*  point to one of the blocks and see if he/she can tell you the syllable it represents.
    *  say the word and miss out one of the syllables – see if your child can point to the block that represents the missing syllable

 Phonemes (individual sounds)

We have approximately 44 different phonemes or sounds in English.  It is important that your child can segment a word into its individual sounds and blend individual sounds to make a word as this is the basis of reading and spelling. Some activities for teaching phonemes:

  1. Say the sounds in a word with a gap between each sound when asking your child to get or do something. For example: “James, please get me the /ch/-/ee/-/z/.”
  1. Play I spy using the sounds with which an object begins or ends. For example, “I spy with my little eye something that stars with /sh/” (answer-shop).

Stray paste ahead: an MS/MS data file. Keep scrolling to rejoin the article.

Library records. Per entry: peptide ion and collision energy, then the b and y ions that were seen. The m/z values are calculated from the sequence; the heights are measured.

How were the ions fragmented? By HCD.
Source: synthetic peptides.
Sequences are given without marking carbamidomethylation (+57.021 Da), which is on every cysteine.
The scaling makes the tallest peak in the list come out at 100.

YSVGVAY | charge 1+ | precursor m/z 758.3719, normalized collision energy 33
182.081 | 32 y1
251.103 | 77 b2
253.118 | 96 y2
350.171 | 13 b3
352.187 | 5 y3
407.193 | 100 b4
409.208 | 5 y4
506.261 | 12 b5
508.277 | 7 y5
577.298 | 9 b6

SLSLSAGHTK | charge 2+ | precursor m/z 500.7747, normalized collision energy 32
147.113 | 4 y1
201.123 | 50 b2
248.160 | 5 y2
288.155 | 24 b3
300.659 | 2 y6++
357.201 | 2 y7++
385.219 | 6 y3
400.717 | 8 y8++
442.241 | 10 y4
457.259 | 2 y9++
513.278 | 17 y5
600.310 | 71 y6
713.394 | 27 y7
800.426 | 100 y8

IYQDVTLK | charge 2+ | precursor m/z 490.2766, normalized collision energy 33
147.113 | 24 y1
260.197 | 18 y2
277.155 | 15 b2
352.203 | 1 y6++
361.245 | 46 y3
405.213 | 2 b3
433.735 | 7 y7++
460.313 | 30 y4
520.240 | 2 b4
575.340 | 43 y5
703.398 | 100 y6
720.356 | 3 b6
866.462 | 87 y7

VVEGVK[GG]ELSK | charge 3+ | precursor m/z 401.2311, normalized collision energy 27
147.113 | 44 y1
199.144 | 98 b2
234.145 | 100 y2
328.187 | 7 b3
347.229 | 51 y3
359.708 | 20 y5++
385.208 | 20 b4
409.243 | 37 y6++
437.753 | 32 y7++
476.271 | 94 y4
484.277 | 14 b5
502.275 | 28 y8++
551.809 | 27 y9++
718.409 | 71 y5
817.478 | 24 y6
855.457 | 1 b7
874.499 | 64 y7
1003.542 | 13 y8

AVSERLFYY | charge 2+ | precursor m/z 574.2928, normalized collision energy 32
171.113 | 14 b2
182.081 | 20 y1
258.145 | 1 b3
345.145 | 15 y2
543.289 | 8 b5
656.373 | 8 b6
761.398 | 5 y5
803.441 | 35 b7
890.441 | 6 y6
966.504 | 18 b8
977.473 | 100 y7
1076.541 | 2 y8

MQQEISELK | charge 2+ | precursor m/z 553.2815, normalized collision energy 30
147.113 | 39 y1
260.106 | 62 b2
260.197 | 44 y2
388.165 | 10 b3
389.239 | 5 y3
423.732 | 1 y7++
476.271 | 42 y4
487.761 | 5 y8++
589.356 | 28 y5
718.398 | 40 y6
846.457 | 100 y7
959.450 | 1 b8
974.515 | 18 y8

1. Tell your child a word and ask him/her to place small objects or blocks on the table to represent each sound as he/she says the sound.
  1. Use picture cards to play games like Fish or Concentration. A matching pair would be two pictures that begin with the same sound, end with the same sound or have the same sound in the middle.  Only choose one of these ideas at a time.  Initial sounds are the easiest, followed by final sounds, while medial sounds are the most difficult to identify.

Size and Direction

To form and read letters correctly you need to have a good idea about size and direction.  Find activity books which have a line of objects and require children to find the object that is going in a different direction or is a different size or requires them to finish a pattern.

Print Knowledge